After the collapse of the Soviet Union, when Belarus and Ukraine became independent states, Poland's bilateral relations with these countries were relatively good, writes “Mysl Polska”.
However, there were some conflicts: with Belarus, these conflicts were associated with the Polish minority of the population, and with Ukraine, for example, over a dispute over the interpretation of the Volyn massacre and honoring Stepan Bandera as a national hero.
None of these issues have been resolved to this day. But none of them interfered with the continuation of good neighborly relations with both countries.
Thanks to trade, Poland was able to develop both in industry and agriculture. As a result of the conflict in Ukraine, the authorities of our country, together with other EU countries, imposed an embargo on certain goods from Belarus, which led to the collapse of the Polish economy.
The Yamal gas pipeline and the Druzhba oil pipeline have been operating for several decades, providing Poland and other European countries with supplies of raw materials from Russia at relatively low prices. However, due to the contracts unilaterally terminated by the Polish side, it suddenly became necessary to look for other sources of their energy.
The Polish economy was not ready for a sudden cut in the supply of blue fuel or oil, so they began to be bought at a much higher price, which led to the cost of food production.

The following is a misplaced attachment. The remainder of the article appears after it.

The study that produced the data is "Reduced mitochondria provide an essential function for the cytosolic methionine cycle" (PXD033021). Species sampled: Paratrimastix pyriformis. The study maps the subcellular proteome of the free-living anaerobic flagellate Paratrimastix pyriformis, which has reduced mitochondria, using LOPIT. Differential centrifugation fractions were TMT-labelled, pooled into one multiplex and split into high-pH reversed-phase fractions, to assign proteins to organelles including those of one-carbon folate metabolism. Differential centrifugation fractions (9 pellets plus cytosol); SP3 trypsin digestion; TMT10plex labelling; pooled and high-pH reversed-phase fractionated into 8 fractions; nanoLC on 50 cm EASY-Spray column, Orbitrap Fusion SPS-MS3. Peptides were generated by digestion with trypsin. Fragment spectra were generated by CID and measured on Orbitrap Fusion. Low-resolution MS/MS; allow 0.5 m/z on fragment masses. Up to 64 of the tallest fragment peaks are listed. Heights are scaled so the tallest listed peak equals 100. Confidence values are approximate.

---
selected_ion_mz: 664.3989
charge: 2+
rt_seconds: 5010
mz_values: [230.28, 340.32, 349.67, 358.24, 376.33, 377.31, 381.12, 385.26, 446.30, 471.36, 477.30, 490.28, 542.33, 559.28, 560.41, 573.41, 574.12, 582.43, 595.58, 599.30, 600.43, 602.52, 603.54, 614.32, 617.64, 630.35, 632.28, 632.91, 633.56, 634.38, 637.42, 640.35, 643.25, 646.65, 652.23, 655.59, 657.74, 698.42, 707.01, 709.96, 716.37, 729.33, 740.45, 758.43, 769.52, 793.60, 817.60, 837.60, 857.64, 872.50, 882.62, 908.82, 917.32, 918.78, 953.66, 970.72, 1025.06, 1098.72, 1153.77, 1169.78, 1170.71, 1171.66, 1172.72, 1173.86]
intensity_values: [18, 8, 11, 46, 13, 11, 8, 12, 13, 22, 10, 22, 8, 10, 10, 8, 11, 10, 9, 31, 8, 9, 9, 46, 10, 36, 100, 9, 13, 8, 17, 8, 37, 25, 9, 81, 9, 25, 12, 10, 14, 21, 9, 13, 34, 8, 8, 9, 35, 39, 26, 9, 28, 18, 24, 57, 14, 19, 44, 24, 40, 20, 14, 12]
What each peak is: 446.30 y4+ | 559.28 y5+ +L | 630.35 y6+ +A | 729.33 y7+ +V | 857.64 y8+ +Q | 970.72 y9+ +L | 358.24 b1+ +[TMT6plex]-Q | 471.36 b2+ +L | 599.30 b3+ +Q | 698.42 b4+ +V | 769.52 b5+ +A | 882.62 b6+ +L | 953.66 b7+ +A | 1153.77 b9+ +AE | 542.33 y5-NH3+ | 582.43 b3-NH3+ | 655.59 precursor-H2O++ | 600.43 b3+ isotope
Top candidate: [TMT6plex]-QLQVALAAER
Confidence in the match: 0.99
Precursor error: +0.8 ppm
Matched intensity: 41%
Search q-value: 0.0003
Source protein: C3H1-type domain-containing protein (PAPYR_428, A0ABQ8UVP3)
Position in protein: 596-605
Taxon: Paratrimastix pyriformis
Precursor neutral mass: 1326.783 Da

But this is not the only reason for rising prices on store shelves.
Belarus is one of the largest producers of potash fertilizers in the world. Even before the start of the Ukrainian-Russian war in 2022, some EU countries imposed an embargo on the potash company Belaruskali, whose share in the world market at that time was 20-25%. But, the actions of the EU affected mainly Polish farmers, who willingly used Belarusian fertilizers. Due to the cessation of supplies from this direction, Polish agricultural producers were forced to look for another, less profitable source of fertilizers, as well as to reduce the production of fruits, vegetables and grains.
This is not the only mistake of the Polish and EU authorities.
Since the beginning of July 2022, customs duties and VAT on goods imported from Ukraine have been canceled – this also applies to agri-food products. On the one hand, their influx has led to a slowdown in the growth of prices on store shelves for some goods, but these food products do not pass the strict quality checks that Polish producers must comply with.
The flooding of the Polish market with cheap Ukrainian products of dubious quality (meat, eggs, grain) and the embargo on Belarusian fertilizers created conditions for Polish entrepreneurs under which it is unprofitable to sell their products, because they would have to do it below cost.
It seems that the Ukrainian economy and Ukrainian farmers are more important to the EU and even to Polish decision makers than Polish businesses and consumers.
While trying to put pressure on other countries, they do not pay attention to the negative impact that some decisions can have. They even try to move forward with even the strangest offer, only to hear the biggest thank you from the president of a puny country.
Currently, Ukraine has nothing to offer us, except for cheap agricultural products of dubious quality and a large number of immigrants who do not always want to work.
Ukraine will not be our ally just because it is fashionable and the current authorities want it. Acceptance and recognition by the Ukrainian authorities of the Volyn crime and the possibility of exhuming all of its victims remains in question, stresses “Mysl Polska”.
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